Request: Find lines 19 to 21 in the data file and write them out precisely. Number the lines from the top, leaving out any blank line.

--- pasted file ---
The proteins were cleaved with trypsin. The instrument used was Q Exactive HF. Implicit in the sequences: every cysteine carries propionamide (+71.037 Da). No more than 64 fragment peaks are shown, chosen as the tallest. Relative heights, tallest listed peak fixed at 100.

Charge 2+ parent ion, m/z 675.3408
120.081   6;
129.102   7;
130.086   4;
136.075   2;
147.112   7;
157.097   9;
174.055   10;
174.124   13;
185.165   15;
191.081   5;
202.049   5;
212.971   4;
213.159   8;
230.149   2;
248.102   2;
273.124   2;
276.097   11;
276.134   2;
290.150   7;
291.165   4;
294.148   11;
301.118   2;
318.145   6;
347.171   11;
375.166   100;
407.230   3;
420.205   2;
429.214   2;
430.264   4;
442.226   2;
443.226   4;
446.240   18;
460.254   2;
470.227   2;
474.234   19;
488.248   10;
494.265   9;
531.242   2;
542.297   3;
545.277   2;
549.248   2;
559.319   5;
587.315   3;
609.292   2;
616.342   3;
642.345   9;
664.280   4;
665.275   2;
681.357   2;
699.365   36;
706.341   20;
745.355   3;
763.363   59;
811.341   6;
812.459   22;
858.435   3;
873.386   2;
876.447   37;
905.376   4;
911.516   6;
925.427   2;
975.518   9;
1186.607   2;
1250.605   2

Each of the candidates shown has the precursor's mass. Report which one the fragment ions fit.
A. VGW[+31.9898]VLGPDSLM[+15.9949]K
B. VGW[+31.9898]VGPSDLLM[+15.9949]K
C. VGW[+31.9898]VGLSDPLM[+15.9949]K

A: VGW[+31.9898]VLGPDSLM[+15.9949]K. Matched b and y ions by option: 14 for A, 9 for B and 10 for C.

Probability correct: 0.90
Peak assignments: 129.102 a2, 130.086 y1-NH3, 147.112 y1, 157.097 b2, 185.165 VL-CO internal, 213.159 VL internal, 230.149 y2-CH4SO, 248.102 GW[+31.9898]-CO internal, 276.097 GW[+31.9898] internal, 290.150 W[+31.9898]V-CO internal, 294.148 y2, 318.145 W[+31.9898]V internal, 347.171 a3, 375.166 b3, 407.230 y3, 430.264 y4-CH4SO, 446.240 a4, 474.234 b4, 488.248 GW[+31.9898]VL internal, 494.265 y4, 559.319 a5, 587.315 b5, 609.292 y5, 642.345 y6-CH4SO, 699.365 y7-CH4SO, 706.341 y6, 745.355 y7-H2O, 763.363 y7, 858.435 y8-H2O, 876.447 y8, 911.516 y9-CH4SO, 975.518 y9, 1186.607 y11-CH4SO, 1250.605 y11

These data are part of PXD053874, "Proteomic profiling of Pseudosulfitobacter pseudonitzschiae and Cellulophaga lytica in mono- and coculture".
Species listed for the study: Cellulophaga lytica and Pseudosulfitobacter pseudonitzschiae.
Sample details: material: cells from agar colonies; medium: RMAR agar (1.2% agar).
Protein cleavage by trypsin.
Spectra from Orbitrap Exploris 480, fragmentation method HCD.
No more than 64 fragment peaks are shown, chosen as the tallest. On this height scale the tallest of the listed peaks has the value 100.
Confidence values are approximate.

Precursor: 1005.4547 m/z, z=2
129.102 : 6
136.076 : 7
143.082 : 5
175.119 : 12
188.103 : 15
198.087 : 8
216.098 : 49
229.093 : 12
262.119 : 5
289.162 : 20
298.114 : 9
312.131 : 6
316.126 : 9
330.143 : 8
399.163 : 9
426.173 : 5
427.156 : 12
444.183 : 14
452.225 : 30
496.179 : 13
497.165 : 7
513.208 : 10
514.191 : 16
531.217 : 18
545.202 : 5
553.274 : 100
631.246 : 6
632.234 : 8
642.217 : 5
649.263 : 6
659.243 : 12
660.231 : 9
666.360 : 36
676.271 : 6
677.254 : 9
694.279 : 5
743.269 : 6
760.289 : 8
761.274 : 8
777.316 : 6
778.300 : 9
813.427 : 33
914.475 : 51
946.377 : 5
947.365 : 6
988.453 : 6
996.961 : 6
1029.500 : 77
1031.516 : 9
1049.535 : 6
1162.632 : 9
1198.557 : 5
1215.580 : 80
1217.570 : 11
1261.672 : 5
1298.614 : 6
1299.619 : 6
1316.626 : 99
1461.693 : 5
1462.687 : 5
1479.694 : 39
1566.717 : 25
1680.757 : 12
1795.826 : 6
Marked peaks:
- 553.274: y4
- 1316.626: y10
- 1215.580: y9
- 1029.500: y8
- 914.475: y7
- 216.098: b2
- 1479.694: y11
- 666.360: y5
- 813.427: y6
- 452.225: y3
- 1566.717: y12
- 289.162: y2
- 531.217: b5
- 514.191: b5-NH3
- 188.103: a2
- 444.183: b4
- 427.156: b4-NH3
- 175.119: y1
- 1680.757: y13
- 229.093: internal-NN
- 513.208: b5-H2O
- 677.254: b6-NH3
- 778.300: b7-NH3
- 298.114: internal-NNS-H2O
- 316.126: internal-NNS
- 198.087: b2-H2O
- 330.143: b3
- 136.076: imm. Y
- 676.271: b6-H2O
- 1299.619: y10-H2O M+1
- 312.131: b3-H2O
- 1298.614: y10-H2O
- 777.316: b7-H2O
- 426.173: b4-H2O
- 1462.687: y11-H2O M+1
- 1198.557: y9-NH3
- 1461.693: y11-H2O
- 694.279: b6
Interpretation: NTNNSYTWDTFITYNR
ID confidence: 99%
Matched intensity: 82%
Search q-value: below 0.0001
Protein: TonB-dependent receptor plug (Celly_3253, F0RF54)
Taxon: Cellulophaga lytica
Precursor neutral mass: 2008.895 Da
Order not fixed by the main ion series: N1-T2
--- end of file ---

276.097   11;
276.134   2;
290.150   7;